A new collaboration may help to turn up the heat on Wall Street firms accused of mortgage fraud.
New York Attorney General Eric Schneiderman and Steve Linick, the inspector general that oversees the Federal Housing Finance Authority as well as government-owned lenders Fannie Mae and Freddie Mac, is joining forces with Steve Linick, the inspector general responsible for the two lenders to investigate banks' mortgage securitization practices, the Financial Times reports.
The agreement, which was signed in recent weeks, will allow the partners to share documents, findings and other resources.
(A correction has been upended to this post).
The agreement boosts Schneiderman's ongoing investigation into banks' and lenders' loan bundling practices in the lead up to the financial crisis. Schneiderman has the Martin Act at his disposal, a provision that allows him to bring cases against businesses in his state without showing that they intended to commit fraud.
The collaboration is one of many recent efforts to hold lenders accountable for their practices leading up to the foreclosure crisis. The Securities and Exchange Commission said Friday that it would be suing top executives from Fannie and Freddie for misleading the public about their exposure to risky subprime mortgage loans as the housing bubble began to burst.
Earlier this month, three top Washington Mutual executives paid $64 million to settle a lawsuit with the Federal Deposit Insurance Corporation over their practices during the subprime lending disaster.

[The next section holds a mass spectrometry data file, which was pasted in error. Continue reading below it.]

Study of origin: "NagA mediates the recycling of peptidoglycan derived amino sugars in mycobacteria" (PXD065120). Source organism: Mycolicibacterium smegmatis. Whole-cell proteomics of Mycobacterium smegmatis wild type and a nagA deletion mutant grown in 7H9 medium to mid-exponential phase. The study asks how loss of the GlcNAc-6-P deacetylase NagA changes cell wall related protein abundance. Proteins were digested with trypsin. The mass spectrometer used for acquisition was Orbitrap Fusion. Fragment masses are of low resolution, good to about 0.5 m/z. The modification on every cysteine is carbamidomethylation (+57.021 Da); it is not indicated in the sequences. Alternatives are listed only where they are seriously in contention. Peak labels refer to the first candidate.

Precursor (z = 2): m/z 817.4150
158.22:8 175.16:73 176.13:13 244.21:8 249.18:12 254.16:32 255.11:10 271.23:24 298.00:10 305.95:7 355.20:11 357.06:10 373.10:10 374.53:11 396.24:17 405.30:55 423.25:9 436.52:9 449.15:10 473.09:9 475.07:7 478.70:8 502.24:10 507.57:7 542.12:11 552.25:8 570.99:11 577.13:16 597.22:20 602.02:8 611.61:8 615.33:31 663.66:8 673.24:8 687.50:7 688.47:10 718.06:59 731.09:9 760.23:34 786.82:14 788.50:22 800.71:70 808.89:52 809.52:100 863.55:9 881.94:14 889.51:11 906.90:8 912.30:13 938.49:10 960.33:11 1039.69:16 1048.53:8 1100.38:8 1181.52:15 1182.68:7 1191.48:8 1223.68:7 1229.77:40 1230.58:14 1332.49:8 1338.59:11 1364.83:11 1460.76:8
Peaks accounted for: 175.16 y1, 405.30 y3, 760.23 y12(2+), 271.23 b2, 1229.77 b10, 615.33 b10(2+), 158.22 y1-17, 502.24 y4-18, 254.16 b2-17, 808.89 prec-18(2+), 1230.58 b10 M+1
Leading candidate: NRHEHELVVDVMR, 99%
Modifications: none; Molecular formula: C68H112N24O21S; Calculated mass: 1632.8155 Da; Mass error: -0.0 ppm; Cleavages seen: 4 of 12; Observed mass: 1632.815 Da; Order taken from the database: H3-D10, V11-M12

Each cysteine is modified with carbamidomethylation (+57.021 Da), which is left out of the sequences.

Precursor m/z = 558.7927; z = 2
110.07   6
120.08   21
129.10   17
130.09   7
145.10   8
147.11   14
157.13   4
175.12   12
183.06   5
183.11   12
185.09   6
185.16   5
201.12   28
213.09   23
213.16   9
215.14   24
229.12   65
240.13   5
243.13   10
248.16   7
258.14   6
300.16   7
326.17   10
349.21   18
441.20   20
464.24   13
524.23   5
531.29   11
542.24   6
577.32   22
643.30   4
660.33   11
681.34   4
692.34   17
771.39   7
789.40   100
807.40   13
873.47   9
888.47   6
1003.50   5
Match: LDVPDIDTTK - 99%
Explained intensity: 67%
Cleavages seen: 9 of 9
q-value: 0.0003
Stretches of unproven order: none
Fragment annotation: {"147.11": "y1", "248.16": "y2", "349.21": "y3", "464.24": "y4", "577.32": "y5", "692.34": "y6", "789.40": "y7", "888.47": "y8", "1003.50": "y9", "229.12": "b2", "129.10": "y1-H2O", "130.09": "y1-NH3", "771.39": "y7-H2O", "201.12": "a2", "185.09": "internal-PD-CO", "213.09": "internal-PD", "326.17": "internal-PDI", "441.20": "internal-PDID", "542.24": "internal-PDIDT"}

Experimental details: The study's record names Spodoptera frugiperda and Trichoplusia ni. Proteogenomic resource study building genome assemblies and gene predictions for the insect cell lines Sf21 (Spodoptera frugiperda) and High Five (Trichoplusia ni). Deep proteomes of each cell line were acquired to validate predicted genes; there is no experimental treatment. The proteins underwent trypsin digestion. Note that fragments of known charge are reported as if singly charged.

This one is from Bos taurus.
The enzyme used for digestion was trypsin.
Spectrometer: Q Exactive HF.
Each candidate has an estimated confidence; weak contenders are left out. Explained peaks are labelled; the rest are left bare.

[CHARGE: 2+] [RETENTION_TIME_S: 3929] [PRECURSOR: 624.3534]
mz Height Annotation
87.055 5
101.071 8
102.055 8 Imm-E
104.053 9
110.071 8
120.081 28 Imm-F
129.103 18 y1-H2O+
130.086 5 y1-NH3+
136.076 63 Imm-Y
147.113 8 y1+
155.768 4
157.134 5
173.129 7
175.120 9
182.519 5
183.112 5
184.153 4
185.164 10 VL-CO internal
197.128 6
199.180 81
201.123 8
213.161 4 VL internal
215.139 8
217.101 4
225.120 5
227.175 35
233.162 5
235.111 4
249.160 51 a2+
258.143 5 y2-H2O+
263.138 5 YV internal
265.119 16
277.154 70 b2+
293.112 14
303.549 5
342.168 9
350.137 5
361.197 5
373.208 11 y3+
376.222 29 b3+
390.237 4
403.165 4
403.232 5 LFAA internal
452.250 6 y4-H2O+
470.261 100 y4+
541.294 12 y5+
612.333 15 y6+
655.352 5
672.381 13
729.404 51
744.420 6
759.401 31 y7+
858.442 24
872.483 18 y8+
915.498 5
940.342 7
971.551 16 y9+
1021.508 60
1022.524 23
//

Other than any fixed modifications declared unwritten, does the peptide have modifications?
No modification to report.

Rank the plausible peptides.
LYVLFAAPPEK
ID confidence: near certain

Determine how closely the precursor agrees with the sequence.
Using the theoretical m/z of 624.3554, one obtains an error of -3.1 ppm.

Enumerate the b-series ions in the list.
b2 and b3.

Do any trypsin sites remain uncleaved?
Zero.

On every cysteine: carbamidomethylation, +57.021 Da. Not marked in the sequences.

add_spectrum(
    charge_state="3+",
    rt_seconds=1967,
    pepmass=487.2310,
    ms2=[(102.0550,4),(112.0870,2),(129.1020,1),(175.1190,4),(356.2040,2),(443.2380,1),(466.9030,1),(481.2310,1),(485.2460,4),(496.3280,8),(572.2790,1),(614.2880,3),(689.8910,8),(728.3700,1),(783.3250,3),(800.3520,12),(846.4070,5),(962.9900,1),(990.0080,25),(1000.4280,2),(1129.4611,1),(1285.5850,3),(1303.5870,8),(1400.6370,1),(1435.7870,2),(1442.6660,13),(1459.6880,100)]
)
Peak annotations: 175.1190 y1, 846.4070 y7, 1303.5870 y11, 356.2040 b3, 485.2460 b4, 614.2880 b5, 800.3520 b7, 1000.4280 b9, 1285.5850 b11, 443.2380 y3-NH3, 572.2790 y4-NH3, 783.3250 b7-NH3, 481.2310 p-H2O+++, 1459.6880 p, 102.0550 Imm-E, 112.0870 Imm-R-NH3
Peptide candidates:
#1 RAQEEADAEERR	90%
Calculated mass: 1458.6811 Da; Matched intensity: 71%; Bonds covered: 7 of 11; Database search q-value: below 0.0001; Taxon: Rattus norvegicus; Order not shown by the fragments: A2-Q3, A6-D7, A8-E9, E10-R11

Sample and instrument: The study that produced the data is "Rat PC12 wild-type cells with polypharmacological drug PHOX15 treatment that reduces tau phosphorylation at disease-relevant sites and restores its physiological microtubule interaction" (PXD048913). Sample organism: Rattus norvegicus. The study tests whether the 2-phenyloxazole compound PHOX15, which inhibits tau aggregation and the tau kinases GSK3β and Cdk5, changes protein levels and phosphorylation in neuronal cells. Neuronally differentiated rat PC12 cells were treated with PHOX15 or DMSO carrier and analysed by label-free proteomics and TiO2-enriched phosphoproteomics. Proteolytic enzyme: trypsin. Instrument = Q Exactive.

Schneiderman has been one of the most outspoken critics of Wall Street's lending practices before the housing bust. He's derided an agreement Obama administration officials, states’ attorneys general and the five biggest lenders have been negotiating to settle allegations that the banks illegally foreclosed on homeowners, arguing that the settlement doesn’t hold the lenders accountable.
Schneiderman also recently launched an investigation into possibly illegal foreclosures on homes owned by members of the military and their families.
Other state's attorneys general are also pursuing charges against mortgage lenders outside of the nationwide settlement. California and Nevada announced earlier this month that they are joining forces to prosecute mortgage fraud in their respective jurisdictions, two of the states hit hardest by the foreclosure crisis.
CORRECTION: An earlier version of this post misidentified the partners in the mortgage probe agreement. They are New York Attorney General Eric Schneiderman and Steve Linick, the inspector general that oversees the Federal Housing Finance Authority as well as Fannie Mae and Freddie Mac.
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